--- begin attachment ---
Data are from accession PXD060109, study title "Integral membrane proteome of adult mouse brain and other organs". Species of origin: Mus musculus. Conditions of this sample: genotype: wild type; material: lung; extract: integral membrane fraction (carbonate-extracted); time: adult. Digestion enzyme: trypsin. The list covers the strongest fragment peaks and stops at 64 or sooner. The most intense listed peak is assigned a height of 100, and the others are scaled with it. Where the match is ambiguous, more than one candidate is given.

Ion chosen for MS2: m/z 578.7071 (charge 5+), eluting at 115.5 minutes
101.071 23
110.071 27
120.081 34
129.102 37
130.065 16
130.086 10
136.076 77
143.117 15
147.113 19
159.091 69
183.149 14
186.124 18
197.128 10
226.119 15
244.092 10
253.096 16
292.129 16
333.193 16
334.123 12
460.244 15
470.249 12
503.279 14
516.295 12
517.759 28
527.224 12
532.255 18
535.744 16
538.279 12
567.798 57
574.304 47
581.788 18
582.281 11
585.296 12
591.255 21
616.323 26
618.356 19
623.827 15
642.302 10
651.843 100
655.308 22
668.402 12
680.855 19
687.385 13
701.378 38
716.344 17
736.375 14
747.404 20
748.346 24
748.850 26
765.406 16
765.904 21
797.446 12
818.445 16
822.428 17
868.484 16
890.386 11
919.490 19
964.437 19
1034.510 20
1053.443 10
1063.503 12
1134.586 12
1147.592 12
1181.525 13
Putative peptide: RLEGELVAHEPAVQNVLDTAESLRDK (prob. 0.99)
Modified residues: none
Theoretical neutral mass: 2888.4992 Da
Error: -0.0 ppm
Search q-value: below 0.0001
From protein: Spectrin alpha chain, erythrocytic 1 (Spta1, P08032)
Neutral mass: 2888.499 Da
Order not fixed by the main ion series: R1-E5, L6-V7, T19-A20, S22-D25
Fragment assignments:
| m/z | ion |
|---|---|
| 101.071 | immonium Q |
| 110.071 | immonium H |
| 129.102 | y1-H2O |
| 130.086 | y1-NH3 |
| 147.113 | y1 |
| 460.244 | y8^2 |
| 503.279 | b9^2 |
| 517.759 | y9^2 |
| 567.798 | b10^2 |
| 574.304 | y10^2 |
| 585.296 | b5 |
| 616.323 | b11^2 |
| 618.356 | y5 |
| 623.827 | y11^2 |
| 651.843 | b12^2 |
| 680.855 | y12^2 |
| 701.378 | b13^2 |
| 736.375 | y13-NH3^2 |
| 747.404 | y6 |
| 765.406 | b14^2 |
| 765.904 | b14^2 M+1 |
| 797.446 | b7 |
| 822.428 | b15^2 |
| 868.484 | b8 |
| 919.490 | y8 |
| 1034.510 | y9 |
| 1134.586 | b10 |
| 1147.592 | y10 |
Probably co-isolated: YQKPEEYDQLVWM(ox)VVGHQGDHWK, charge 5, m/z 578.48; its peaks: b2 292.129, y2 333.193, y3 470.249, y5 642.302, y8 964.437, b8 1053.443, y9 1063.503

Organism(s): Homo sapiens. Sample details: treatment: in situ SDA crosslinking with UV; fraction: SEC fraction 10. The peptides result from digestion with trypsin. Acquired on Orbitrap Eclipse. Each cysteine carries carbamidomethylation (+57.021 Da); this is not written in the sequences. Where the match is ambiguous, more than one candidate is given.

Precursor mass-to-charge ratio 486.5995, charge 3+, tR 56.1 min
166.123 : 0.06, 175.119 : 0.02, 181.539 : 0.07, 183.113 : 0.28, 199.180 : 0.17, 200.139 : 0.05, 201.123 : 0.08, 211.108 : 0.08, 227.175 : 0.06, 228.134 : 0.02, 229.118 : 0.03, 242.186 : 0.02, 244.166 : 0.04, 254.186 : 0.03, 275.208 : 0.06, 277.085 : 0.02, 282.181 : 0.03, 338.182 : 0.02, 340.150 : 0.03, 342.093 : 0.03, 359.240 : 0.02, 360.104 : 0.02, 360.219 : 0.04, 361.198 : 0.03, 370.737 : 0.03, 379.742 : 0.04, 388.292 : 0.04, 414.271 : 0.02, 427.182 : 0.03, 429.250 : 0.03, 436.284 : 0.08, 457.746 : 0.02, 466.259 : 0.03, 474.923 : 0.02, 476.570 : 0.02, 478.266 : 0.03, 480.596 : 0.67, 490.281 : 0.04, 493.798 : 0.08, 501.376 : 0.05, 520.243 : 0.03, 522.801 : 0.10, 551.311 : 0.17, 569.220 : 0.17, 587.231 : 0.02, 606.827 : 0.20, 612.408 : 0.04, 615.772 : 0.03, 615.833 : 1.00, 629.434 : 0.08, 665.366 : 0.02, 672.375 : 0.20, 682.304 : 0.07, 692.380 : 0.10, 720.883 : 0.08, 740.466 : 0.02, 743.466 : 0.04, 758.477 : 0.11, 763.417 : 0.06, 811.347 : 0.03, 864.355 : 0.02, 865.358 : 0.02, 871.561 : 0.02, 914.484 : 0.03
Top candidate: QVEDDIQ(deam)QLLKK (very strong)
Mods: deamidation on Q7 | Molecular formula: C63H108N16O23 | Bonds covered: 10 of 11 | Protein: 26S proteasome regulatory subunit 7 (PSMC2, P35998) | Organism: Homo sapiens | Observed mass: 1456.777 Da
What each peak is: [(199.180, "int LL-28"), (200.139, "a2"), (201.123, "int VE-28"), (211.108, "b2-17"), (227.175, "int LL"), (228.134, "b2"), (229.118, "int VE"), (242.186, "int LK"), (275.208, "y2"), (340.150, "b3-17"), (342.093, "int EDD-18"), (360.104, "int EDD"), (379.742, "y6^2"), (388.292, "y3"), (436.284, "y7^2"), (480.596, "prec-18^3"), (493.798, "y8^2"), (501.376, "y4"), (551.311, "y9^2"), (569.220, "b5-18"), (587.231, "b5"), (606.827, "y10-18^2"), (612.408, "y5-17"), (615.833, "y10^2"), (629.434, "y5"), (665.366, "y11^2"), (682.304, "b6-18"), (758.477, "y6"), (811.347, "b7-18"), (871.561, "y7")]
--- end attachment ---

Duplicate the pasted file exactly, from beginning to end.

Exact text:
Data are from accession PXD060109, study title "Integral membrane proteome of adult mouse brain and other organs". Species of origin: Mus musculus. Conditions of this sample: genotype: wild type; material: lung; extract: integral membrane fraction (carbonate-extracted); time: adult. Digestion enzyme: trypsin. The list covers the strongest fragment peaks and stops at 64 or sooner. The most intense listed peak is assigned a height of 100, and the others are scaled with it. Where the match is ambiguous, more than one candidate is given.

Ion chosen for MS2: m/z 578.7071 (charge 5+), eluting at 115.5 minutes
101.071 23
110.071 27
120.081 34
129.102 37
130.065 16
130.086 10
136.076 77
143.117 15
147.113 19
159.091 69
183.149 14
186.124 18
197.128 10
226.119 15
244.092 10
253.096 16
292.129 16
333.193 16
334.123 12
460.244 15
470.249 12
503.279 14
516.295 12
517.759 28
527.224 12
532.255 18
535.744 16
538.279 12
567.798 57
574.304 47
581.788 18
582.281 11
585.296 12
591.255 21
616.323 26
618.356 19
623.827 15
642.302 10
651.843 100
655.308 22
668.402 12
680.855 19
687.385 13
701.378 38
716.344 17
736.375 14
747.404 20
748.346 24
748.850 26
765.406 16
765.904 21
797.446 12
818.445 16
822.428 17
868.484 16
890.386 11
919.490 19
964.437 19
1034.510 20
1053.443 10
1063.503 12
1134.586 12
1147.592 12
1181.525 13
Putative peptide: RLEGELVAHEPAVQNVLDTAESLRDK (prob. 0.99)
Modified residues: none
Theoretical neutral mass: 2888.4992 Da
Error: -0.0 ppm
Search q-value: below 0.0001
From protein: Spectrin alpha chain, erythrocytic 1 (Spta1, P08032)
Neutral mass: 2888.499 Da
Order not fixed by the main ion series: R1-E5, L6-V7, T19-A20, S22-D25
Fragment assignments:
| m/z | ion |
|---|---|
| 101.071 | immonium Q |
| 110.071 | immonium H |
| 129.102 | y1-H2O |
| 130.086 | y1-NH3 |
| 147.113 | y1 |
| 460.244 | y8^2 |
| 503.279 | b9^2 |
| 517.759 | y9^2 |
| 567.798 | b10^2 |
| 574.304 | y10^2 |
| 585.296 | b5 |
| 616.323 | b11^2 |
| 618.356 | y5 |
| 623.827 | y11^2 |
| 651.843 | b12^2 |
| 680.855 | y12^2 |
| 701.378 | b13^2 |
| 736.375 | y13-NH3^2 |
| 747.404 | y6 |
| 765.406 | b14^2 |
| 765.904 | b14^2 M+1 |
| 797.446 | b7 |
| 822.428 | b15^2 |
| 868.484 | b8 |
| 919.490 | y8 |
| 1034.510 | y9 |
| 1134.586 | b10 |
| 1147.592 | y10 |
Probably co-isolated: YQKPEEYDQLVWM(ox)VVGHQGDHWK, charge 5, m/z 578.48; its peaks: b2 292.129, y2 333.193, y3 470.249, y5 642.302, y8 964.437, b8 1053.443, y9 1063.503

Organism(s): Homo sapiens. Sample details: treatment: in situ SDA crosslinking with UV; fraction: SEC fraction 10. The peptides result from digestion with trypsin. Acquired on Orbitrap Eclipse. Each cysteine carries carbamidomethylation (+57.021 Da); this is not written in the sequences. Where the match is ambiguous, more than one candidate is given.

Precursor mass-to-charge ratio 486.5995, charge 3+, tR 56.1 min
166.123 : 0.06, 175.119 : 0.02, 181.539 : 0.07, 183.113 : 0.28, 199.180 : 0.17, 200.139 : 0.05, 201.123 : 0.08, 211.108 : 0.08, 227.175 : 0.06, 228.134 : 0.02, 229.118 : 0.03, 242.186 : 0.02, 244.166 : 0.04, 254.186 : 0.03, 275.208 : 0.06, 277.085 : 0.02, 282.181 : 0.03, 338.182 : 0.02, 340.150 : 0.03, 342.093 : 0.03, 359.240 : 0.02, 360.104 : 0.02, 360.219 : 0.04, 361.198 : 0.03, 370.737 : 0.03, 379.742 : 0.04, 388.292 : 0.04, 414.271 : 0.02, 427.182 : 0.03, 429.250 : 0.03, 436.284 : 0.08, 457.746 : 0.02, 466.259 : 0.03, 474.923 : 0.02, 476.570 : 0.02, 478.266 : 0.03, 480.596 : 0.67, 490.281 : 0.04, 493.798 : 0.08, 501.376 : 0.05, 520.243 : 0.03, 522.801 : 0.10, 551.311 : 0.17, 569.220 : 0.17, 587.231 : 0.02, 606.827 : 0.20, 612.408 : 0.04, 615.772 : 0.03, 615.833 : 1.00, 629.434 : 0.08, 665.366 : 0.02, 672.375 : 0.20, 682.304 : 0.07, 692.380 : 0.10, 720.883 : 0.08, 740.466 : 0.02, 743.466 : 0.04, 758.477 : 0.11, 763.417 : 0.06, 811.347 : 0.03, 864.355 : 0.02, 865.358 : 0.02, 871.561 : 0.02, 914.484 : 0.03
Top candidate: QVEDDIQ(deam)QLLKK (very strong)
Mods: deamidation on Q7 | Molecular formula: C63H108N16O23 | Bonds covered: 10 of 11 | Protein: 26S proteasome regulatory subunit 7 (PSMC2, P35998) | Organism: Homo sapiens | Observed mass: 1456.777 Da
What each peak is: [(199.180, "int LL-28"), (200.139, "a2"), (201.123, "int VE-28"), (211.108, "b2-17"), (227.175, "int LL"), (228.134, "b2"), (229.118, "int VE"), (242.186, "int LK"), (275.208, "y2"), (340.150, "b3-17"), (342.093, "int EDD-18"), (360.104, "int EDD"), (379.742, "y6^2"), (388.292, "y3"), (436.284, "y7^2"), (480.596, "prec-18^3"), (493.798, "y8^2"), (501.376, "y4"), (551.311, "y9^2"), (569.220, "b5-18"), (587.231, "b5"), (606.827, "y10-18^2"), (612.408, "y5-17"), (615.833, "y10^2"), (629.434, "y5"), (665.366, "y11^2"), (682.304, "b6-18"), (758.477, "y6"), (811.347, "b7-18"), (871.561, "y7")]